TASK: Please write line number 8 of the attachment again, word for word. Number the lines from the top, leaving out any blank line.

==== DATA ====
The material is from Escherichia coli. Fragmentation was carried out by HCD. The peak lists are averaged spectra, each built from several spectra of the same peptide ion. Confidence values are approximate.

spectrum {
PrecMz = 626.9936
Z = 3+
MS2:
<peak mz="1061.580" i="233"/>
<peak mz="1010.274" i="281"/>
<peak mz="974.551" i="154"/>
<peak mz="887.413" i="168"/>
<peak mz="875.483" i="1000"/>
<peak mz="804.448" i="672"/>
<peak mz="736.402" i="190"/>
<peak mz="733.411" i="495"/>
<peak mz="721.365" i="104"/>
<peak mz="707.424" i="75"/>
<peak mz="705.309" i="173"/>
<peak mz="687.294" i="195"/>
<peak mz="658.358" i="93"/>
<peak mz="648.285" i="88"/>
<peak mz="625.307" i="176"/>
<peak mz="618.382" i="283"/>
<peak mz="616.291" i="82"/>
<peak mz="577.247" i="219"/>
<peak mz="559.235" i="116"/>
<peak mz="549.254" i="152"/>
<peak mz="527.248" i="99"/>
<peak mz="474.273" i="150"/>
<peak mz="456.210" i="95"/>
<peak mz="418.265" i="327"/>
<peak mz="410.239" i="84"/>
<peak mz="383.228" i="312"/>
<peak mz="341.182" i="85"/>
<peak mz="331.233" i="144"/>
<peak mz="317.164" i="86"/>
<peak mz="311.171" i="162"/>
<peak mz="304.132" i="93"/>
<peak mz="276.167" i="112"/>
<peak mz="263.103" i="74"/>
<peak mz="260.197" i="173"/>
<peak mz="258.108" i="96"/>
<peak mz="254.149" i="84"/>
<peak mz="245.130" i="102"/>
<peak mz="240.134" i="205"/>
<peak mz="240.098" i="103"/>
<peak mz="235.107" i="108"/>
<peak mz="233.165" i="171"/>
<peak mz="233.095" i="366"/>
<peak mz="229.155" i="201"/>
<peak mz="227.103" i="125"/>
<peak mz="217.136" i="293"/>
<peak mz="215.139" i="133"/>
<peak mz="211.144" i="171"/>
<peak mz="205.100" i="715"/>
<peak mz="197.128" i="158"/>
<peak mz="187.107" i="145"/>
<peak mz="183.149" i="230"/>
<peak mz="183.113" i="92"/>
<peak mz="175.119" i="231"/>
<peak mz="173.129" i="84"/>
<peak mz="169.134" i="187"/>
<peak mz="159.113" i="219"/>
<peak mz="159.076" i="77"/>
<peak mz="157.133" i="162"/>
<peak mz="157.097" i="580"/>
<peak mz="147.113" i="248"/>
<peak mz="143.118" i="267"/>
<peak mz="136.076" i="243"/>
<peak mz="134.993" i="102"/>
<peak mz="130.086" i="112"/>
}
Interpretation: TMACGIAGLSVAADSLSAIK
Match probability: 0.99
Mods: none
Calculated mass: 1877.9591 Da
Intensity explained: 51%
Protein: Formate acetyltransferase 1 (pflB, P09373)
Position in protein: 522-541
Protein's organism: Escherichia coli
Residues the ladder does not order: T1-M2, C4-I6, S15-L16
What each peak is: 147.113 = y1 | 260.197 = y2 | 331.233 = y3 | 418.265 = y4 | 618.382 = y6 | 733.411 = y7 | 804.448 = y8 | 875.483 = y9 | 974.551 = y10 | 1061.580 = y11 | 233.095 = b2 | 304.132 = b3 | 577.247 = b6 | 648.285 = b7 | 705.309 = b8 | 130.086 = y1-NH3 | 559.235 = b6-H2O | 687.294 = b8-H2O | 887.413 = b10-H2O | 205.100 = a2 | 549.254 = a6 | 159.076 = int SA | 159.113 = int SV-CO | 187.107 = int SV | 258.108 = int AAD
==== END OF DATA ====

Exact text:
<peak mz="974.551" i="154"/>